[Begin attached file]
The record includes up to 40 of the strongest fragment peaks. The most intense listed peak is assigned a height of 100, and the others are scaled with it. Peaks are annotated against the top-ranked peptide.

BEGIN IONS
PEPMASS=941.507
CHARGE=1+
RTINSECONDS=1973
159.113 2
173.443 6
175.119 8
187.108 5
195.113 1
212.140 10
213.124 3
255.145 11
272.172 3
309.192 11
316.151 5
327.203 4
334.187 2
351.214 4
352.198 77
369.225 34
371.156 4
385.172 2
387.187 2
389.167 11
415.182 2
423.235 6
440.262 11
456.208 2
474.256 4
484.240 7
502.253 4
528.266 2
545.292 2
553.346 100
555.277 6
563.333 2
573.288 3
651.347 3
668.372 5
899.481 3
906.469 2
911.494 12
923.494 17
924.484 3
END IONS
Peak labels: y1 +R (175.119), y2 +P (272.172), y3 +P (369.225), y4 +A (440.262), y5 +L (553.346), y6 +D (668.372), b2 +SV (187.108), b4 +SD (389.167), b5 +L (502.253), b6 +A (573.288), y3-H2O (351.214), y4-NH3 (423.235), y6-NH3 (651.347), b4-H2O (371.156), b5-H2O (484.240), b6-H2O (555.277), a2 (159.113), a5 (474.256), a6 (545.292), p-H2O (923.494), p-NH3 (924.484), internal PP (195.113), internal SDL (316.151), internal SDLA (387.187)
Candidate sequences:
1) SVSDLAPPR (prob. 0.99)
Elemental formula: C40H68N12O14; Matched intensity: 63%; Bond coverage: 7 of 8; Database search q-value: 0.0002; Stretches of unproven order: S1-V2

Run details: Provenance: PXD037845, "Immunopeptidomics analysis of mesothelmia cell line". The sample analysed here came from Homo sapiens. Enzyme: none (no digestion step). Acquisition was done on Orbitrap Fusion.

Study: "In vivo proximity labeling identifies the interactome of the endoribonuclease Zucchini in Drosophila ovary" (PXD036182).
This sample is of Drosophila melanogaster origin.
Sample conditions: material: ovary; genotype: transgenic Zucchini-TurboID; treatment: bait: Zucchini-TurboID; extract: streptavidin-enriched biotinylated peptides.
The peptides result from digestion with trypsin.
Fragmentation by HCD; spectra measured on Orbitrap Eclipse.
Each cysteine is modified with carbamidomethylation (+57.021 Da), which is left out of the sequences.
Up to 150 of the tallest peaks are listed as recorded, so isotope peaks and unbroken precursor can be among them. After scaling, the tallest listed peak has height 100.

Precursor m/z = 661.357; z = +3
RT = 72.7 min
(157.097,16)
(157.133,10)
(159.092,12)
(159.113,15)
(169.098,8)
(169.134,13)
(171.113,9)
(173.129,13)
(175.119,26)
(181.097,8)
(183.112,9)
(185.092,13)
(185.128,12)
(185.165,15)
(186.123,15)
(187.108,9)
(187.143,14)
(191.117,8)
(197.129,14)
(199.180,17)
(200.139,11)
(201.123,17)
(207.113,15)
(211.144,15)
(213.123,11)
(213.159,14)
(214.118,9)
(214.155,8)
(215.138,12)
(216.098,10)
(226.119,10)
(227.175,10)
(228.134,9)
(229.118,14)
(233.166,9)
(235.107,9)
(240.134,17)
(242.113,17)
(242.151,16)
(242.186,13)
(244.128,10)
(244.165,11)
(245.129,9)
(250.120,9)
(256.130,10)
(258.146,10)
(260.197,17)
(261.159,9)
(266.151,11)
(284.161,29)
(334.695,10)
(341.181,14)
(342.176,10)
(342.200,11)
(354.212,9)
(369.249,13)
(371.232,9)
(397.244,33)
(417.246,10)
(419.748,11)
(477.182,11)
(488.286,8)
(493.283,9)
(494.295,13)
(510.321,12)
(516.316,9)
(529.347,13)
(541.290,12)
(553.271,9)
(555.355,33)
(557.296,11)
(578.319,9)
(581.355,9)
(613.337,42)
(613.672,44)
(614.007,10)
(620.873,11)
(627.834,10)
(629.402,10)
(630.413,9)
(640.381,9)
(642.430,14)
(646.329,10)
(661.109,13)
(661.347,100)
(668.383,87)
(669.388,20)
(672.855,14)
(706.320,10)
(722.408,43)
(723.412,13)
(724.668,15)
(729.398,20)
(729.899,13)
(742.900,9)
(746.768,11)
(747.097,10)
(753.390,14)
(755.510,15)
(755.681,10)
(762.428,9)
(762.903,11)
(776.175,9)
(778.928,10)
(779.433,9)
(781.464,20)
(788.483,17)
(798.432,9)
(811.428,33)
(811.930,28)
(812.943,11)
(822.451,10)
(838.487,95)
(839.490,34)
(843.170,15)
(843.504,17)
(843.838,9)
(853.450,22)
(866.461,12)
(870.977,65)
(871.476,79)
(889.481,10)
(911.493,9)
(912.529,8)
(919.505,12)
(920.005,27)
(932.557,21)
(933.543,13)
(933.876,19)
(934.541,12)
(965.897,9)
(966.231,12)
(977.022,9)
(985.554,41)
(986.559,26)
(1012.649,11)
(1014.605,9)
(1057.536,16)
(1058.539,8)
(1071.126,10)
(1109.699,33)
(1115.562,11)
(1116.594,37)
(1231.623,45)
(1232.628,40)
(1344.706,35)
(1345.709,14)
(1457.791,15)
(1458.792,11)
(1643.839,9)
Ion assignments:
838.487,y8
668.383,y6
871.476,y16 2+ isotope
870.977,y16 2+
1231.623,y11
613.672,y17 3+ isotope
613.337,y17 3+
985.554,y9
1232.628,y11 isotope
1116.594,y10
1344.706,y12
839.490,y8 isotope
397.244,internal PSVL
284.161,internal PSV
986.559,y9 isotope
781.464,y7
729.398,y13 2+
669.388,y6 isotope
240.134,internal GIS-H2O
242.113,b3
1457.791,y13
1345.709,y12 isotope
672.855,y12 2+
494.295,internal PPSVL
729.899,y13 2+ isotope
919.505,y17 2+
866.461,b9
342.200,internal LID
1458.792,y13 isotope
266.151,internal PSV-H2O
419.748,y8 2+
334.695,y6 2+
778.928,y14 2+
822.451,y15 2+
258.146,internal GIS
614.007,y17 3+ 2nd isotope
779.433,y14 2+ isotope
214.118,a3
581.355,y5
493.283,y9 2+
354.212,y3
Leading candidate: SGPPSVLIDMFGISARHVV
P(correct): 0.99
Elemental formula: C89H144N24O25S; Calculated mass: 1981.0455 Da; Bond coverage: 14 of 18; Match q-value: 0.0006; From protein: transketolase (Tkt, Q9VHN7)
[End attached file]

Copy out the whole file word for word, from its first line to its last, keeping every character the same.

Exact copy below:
The record includes up to 40 of the strongest fragment peaks. The most intense listed peak is assigned a height of 100, and the others are scaled with it. Peaks are annotated against the top-ranked peptide.

BEGIN IONS
PEPMASS=941.507
CHARGE=1+
RTINSECONDS=1973
159.113 2
173.443 6
175.119 8
187.108 5
195.113 1
212.140 10
213.124 3
255.145 11
272.172 3
309.192 11
316.151 5
327.203 4
334.187 2
351.214 4
352.198 77
369.225 34
371.156 4
385.172 2
387.187 2
389.167 11
415.182 2
423.235 6
440.262 11
456.208 2
474.256 4
484.240 7
502.253 4
528.266 2
545.292 2
553.346 100
555.277 6
563.333 2
573.288 3
651.347 3
668.372 5
899.481 3
906.469 2
911.494 12
923.494 17
924.484 3
END IONS
Peak labels: y1 +R (175.119), y2 +P (272.172), y3 +P (369.225), y4 +A (440.262), y5 +L (553.346), y6 +D (668.372), b2 +SV (187.108), b4 +SD (389.167), b5 +L (502.253), b6 +A (573.288), y3-H2O (351.214), y4-NH3 (423.235), y6-NH3 (651.347), b4-H2O (371.156), b5-H2O (484.240), b6-H2O (555.277), a2 (159.113), a5 (474.256), a6 (545.292), p-H2O (923.494), p-NH3 (924.484), internal PP (195.113), internal SDL (316.151), internal SDLA (387.187)
Candidate sequences:
1) SVSDLAPPR (prob. 0.99)
Elemental formula: C40H68N12O14; Matched intensity: 63%; Bond coverage: 7 of 8; Database search q-value: 0.0002; Stretches of unproven order: S1-V2

Run details: Provenance: PXD037845, "Immunopeptidomics analysis of mesothelmia cell line". The sample analysed here came from Homo sapiens. Enzyme: none (no digestion step). Acquisition was done on Orbitrap Fusion.

Study: "In vivo proximity labeling identifies the interactome of the endoribonuclease Zucchini in Drosophila ovary" (PXD036182).
This sample is of Drosophila melanogaster origin.
Sample conditions: material: ovary; genotype: transgenic Zucchini-TurboID; treatment: bait: Zucchini-TurboID; extract: streptavidin-enriched biotinylated peptides.
The peptides result from digestion with trypsin.
Fragmentation by HCD; spectra measured on Orbitrap Eclipse.
Each cysteine is modified with carbamidomethylation (+57.021 Da), which is left out of the sequences.
Up to 150 of the tallest peaks are listed as recorded, so isotope peaks and unbroken precursor can be among them. After scaling, the tallest listed peak has height 100.

Precursor m/z = 661.357; z = +3
RT = 72.7 min
(157.097,16)
(157.133,10)
(159.092,12)
(159.113,15)
(169.098,8)
(169.134,13)
(171.113,9)
(173.129,13)
(175.119,26)
(181.097,8)
(183.112,9)
(185.092,13)
(185.128,12)
(185.165,15)
(186.123,15)
(187.108,9)
(187.143,14)
(191.117,8)
(197.129,14)
(199.180,17)
(200.139,11)
(201.123,17)
(207.113,15)
(211.144,15)
(213.123,11)
(213.159,14)
(214.118,9)
(214.155,8)
(215.138,12)
(216.098,10)
(226.119,10)
(227.175,10)
(228.134,9)
(229.118,14)
(233.166,9)
(235.107,9)
(240.134,17)
(242.113,17)
(242.151,16)
(242.186,13)
(244.128,10)
(244.165,11)
(245.129,9)
(250.120,9)
(256.130,10)
(258.146,10)
(260.197,17)
(261.159,9)
(266.151,11)
(284.161,29)
(334.695,10)
(341.181,14)
(342.176,10)
(342.200,11)
(354.212,9)
(369.249,13)
(371.232,9)
(397.244,33)
(417.246,10)
(419.748,11)
(477.182,11)
(488.286,8)
(493.283,9)
(494.295,13)
(510.321,12)
(516.316,9)
(529.347,13)
(541.290,12)
(553.271,9)
(555.355,33)
(557.296,11)
(578.319,9)
(581.355,9)
(613.337,42)
(613.672,44)
(614.007,10)
(620.873,11)
(627.834,10)
(629.402,10)
(630.413,9)
(640.381,9)
(642.430,14)
(646.329,10)
(661.109,13)
(661.347,100)
(668.383,87)
(669.388,20)
(672.855,14)
(706.320,10)
(722.408,43)
(723.412,13)
(724.668,15)
(729.398,20)
(729.899,13)
(742.900,9)
(746.768,11)
(747.097,10)
(753.390,14)
(755.510,15)
(755.681,10)
(762.428,9)
(762.903,11)
(776.175,9)
(778.928,10)
(779.433,9)
(781.464,20)
(788.483,17)
(798.432,9)
(811.428,33)
(811.930,28)
(812.943,11)
(822.451,10)
(838.487,95)
(839.490,34)
(843.170,15)
(843.504,17)
(843.838,9)
(853.450,22)
(866.461,12)
(870.977,65)
(871.476,79)
(889.481,10)
(911.493,9)
(912.529,8)
(919.505,12)
(920.005,27)
(932.557,21)
(933.543,13)
(933.876,19)
(934.541,12)
(965.897,9)
(966.231,12)
(977.022,9)
(985.554,41)
(986.559,26)
(1012.649,11)
(1014.605,9)
(1057.536,16)
(1058.539,8)
(1071.126,10)
(1109.699,33)
(1115.562,11)
(1116.594,37)
(1231.623,45)
(1232.628,40)
(1344.706,35)
(1345.709,14)
(1457.791,15)
(1458.792,11)
(1643.839,9)
Ion assignments:
838.487,y8
668.383,y6
871.476,y16 2+ isotope
870.977,y16 2+
1231.623,y11
613.672,y17 3+ isotope
613.337,y17 3+
985.554,y9
1232.628,y11 isotope
1116.594,y10
1344.706,y12
839.490,y8 isotope
397.244,internal PSVL
284.161,internal PSV
986.559,y9 isotope
781.464,y7
729.398,y13 2+
669.388,y6 isotope
240.134,internal GIS-H2O
242.113,b3
1457.791,y13
1345.709,y12 isotope
672.855,y12 2+
494.295,internal PPSVL
729.899,y13 2+ isotope
919.505,y17 2+
866.461,b9
342.200,internal LID
1458.792,y13 isotope
266.151,internal PSV-H2O
419.748,y8 2+
334.695,y6 2+
778.928,y14 2+
822.451,y15 2+
258.146,internal GIS
614.007,y17 3+ 2nd isotope
779.433,y14 2+ isotope
214.118,a3
581.355,y5
493.283,y9 2+
354.212,y3
Leading candidate: SGPPSVLIDMFGISARHVV
P(correct): 0.99
Elemental formula: C89H144N24O25S; Calculated mass: 1981.0455 Da; Bond coverage: 14 of 18; Match q-value: 0.0006; From protein: transketolase (Tkt, Q9VHN7)